Yuval Avnur, professor of philosophy, takes a two-pronged approach to this question.
Yuval Avnur is Professor of Philosophy at Scripps College. He works on a broad range of issues about belief and doubt, including in contemporary epistemology, philosophy of religion, and the history of philosophy. He will be director of the Scripps College Humanities Institute until Spring 2021.
News Echo Chambers
Many people get their news from social media feeds, like Facebook or twitter, where mostly like-minded friends post articles and opinions. Some worry that, by getting news and opinions primarily through like-minded sources, pre-existing opinions are re-enforced and insulated from opposition; this is the problem of online ‘echo chambers’. But what is the problem, exactly? There are two ways the echo chamber could bias you: by affecting what information you are exposed to, and by affecting the way you process that information.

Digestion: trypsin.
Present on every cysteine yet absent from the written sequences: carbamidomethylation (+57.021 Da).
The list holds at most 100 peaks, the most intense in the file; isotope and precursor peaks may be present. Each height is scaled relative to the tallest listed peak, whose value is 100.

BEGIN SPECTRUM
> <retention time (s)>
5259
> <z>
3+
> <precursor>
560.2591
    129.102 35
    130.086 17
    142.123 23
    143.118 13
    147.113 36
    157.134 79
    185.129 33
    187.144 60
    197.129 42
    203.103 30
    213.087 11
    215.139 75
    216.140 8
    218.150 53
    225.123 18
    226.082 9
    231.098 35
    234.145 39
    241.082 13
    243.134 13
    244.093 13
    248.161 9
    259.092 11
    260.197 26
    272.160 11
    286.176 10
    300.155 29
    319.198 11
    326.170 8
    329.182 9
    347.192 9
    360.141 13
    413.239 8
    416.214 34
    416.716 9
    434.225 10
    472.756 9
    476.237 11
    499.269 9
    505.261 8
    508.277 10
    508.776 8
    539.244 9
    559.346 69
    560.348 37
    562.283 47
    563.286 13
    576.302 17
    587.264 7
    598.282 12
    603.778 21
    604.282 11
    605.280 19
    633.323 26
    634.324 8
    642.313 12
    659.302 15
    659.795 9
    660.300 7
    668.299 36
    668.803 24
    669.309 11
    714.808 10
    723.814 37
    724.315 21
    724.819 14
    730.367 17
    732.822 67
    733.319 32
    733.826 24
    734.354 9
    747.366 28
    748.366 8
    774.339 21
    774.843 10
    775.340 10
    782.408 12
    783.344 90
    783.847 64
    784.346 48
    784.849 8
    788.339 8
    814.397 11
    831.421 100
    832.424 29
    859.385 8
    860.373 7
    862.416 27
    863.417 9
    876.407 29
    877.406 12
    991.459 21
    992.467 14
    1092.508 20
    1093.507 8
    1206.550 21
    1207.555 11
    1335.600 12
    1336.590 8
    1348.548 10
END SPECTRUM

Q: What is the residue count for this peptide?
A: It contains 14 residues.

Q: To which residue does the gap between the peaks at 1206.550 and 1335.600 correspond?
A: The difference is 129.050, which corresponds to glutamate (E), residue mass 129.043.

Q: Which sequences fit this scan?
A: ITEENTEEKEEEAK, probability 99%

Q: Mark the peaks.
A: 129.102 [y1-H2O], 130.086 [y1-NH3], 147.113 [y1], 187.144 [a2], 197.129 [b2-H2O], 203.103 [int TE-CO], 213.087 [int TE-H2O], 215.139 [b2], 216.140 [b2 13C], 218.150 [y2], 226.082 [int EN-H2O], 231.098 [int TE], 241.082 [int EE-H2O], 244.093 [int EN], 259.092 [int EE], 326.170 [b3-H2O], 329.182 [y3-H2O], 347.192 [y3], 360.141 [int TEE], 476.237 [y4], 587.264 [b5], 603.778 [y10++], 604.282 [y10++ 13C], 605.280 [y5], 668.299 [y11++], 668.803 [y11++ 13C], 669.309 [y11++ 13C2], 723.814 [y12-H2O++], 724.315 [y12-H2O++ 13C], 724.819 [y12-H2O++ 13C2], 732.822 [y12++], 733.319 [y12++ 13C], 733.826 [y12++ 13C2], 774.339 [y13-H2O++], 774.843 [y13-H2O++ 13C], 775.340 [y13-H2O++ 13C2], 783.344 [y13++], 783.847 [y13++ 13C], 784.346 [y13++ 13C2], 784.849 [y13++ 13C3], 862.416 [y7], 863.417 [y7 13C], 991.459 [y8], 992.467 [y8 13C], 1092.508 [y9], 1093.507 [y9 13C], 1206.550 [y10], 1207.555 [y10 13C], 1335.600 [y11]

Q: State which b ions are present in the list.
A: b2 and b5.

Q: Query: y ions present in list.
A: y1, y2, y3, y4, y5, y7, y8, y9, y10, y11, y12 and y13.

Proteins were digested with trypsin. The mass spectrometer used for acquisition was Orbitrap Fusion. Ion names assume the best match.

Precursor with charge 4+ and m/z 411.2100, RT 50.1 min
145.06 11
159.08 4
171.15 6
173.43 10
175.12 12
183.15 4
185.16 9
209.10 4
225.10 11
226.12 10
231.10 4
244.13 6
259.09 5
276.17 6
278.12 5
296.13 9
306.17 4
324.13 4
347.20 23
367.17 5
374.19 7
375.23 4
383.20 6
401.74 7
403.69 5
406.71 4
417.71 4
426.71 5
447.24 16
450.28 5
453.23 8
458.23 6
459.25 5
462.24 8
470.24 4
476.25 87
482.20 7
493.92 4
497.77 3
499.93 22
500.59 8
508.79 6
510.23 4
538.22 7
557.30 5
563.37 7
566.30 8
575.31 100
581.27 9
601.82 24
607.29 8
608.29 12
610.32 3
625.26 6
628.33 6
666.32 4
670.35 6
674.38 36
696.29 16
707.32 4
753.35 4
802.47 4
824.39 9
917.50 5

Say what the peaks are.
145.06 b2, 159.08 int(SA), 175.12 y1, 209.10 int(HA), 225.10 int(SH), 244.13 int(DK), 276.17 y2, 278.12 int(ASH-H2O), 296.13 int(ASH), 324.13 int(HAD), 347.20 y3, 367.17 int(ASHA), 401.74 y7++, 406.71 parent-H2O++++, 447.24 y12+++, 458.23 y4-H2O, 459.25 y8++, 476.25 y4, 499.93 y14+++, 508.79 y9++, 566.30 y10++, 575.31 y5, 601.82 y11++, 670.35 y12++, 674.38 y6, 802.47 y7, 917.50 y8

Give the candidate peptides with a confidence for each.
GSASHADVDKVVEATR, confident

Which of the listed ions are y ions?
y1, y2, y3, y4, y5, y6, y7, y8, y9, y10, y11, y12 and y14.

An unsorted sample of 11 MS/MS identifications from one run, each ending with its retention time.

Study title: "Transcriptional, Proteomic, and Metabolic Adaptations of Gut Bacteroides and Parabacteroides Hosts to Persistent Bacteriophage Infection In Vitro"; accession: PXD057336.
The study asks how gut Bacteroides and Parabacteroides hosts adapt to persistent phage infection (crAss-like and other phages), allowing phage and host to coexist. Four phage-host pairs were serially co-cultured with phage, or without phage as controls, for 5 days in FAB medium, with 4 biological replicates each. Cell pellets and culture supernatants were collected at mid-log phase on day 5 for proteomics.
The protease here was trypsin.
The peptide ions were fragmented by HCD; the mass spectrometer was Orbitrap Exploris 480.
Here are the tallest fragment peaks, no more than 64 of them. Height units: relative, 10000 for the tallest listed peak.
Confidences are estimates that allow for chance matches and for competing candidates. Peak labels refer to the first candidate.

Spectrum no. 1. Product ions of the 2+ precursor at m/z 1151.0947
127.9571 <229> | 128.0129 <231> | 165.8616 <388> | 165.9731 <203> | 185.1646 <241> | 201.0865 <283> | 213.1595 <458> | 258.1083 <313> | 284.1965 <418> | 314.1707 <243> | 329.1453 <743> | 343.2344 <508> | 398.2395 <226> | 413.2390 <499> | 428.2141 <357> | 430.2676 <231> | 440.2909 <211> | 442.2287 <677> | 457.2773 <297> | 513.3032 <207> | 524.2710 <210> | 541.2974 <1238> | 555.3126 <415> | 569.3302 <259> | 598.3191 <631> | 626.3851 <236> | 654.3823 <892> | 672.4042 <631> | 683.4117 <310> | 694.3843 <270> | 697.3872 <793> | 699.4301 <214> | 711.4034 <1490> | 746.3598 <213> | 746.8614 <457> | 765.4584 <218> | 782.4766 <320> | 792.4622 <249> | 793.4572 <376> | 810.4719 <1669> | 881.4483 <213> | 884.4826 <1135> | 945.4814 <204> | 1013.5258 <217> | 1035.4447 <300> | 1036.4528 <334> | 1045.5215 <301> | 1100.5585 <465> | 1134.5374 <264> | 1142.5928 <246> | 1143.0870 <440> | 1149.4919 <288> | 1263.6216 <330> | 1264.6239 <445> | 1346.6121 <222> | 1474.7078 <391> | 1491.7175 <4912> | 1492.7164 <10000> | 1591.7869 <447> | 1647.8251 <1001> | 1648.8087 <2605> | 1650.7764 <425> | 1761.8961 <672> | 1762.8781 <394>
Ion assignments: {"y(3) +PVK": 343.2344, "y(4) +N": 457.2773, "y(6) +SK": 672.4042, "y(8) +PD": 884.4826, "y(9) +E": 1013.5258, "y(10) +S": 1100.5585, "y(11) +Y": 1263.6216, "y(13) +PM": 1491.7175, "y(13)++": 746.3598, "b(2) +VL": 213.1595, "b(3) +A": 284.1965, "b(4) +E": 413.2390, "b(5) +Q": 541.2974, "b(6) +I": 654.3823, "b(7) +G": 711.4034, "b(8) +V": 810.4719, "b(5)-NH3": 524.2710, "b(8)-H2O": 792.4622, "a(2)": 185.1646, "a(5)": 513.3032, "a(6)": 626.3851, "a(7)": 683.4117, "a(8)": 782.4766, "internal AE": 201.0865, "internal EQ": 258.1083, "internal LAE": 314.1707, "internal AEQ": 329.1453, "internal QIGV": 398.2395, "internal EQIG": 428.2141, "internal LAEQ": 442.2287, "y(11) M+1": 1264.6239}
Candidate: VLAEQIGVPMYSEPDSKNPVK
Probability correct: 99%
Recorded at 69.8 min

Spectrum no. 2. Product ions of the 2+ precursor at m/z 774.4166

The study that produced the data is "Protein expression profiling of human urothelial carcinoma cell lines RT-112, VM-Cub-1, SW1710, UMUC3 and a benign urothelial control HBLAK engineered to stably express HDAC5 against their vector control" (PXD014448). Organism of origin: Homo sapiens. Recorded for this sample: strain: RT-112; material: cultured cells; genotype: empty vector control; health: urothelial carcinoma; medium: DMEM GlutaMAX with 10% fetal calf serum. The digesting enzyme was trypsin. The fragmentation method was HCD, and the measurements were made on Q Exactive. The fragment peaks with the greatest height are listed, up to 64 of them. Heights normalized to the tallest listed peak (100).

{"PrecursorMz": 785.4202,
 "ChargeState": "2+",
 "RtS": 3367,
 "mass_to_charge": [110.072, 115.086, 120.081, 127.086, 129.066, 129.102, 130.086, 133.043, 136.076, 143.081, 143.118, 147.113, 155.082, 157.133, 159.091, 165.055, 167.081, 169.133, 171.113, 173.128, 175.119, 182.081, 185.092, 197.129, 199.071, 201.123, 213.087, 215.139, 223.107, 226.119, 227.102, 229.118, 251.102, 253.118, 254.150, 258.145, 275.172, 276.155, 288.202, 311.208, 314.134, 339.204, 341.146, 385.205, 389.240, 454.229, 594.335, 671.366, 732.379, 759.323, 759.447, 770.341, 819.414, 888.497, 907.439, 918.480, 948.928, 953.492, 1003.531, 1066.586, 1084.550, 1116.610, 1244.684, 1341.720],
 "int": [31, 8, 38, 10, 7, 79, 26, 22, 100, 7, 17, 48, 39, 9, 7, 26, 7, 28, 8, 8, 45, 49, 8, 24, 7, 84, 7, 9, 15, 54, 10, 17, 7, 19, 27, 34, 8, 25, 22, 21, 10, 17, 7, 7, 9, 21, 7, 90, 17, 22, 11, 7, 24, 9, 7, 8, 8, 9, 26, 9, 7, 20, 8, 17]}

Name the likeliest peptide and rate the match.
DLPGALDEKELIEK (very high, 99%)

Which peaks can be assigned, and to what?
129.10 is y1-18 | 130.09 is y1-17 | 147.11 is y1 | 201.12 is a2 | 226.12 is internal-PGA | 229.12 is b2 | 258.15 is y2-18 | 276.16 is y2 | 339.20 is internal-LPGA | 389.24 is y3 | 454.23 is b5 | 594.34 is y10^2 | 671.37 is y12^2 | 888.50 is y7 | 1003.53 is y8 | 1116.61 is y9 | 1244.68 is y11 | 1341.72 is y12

Sometimes people assume that the problem is of the first kind, that we have become sheltered from unpleasant news and hear only information that conforms to our pre-existing opinions. But echo chambers arguably don’t limit our information in this way, and even if they did it isn’t clear how this would be any different from other kinds of information sources. Instead, the second sort of bias, which some call “motivated reasoning,” is the real problem. Echo chambers facilitate and amplify our common tendency to process whatever information we have in a way that is responsive, not just to the truth, but also our desires, fears, and other non-truth-related motivations. These motivations determine a target conclusion. The people in your feed post material in a way that is likely to support reasoning from the available evidence to your common target. You are encouraged to take some information as big revelation, and some with a grain of salt, depending on whether it supports or threatens the shared target. If so, we should primarily aim to expose and correct biased reasoning, not deficits in information. For example, exposing an anti-vaxxer to more information about vaccines will not help; but targeting their reasoning from the information to their conclusion, and perhaps their original sources for this reasoning, may well make a difference.